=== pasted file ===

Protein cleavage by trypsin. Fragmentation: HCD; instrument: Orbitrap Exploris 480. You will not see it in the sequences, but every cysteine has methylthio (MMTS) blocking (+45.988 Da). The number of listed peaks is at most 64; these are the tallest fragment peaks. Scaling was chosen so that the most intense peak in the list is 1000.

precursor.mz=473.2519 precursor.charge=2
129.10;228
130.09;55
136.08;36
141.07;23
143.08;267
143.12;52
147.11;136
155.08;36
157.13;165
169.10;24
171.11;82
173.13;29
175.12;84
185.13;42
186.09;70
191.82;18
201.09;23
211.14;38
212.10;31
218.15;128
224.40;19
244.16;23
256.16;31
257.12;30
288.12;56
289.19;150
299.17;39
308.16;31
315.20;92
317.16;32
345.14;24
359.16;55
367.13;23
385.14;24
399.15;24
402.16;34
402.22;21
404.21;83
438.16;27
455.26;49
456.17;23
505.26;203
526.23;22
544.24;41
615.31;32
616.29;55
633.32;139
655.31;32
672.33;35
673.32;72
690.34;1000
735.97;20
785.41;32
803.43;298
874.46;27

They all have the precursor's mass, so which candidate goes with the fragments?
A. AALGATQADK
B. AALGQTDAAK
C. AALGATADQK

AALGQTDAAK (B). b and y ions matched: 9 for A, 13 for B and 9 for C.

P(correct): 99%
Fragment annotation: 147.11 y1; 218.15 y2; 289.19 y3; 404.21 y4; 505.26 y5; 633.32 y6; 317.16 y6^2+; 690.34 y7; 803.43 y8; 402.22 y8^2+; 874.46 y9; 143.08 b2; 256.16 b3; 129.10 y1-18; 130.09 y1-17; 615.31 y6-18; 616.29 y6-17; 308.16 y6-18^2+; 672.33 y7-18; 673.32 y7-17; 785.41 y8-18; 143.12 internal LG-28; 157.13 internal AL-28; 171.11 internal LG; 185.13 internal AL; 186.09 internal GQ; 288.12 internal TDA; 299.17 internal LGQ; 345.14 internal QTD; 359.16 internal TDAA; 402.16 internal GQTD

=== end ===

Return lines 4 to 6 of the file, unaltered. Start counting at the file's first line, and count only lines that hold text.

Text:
130.09;55
136.08;36
141.07;23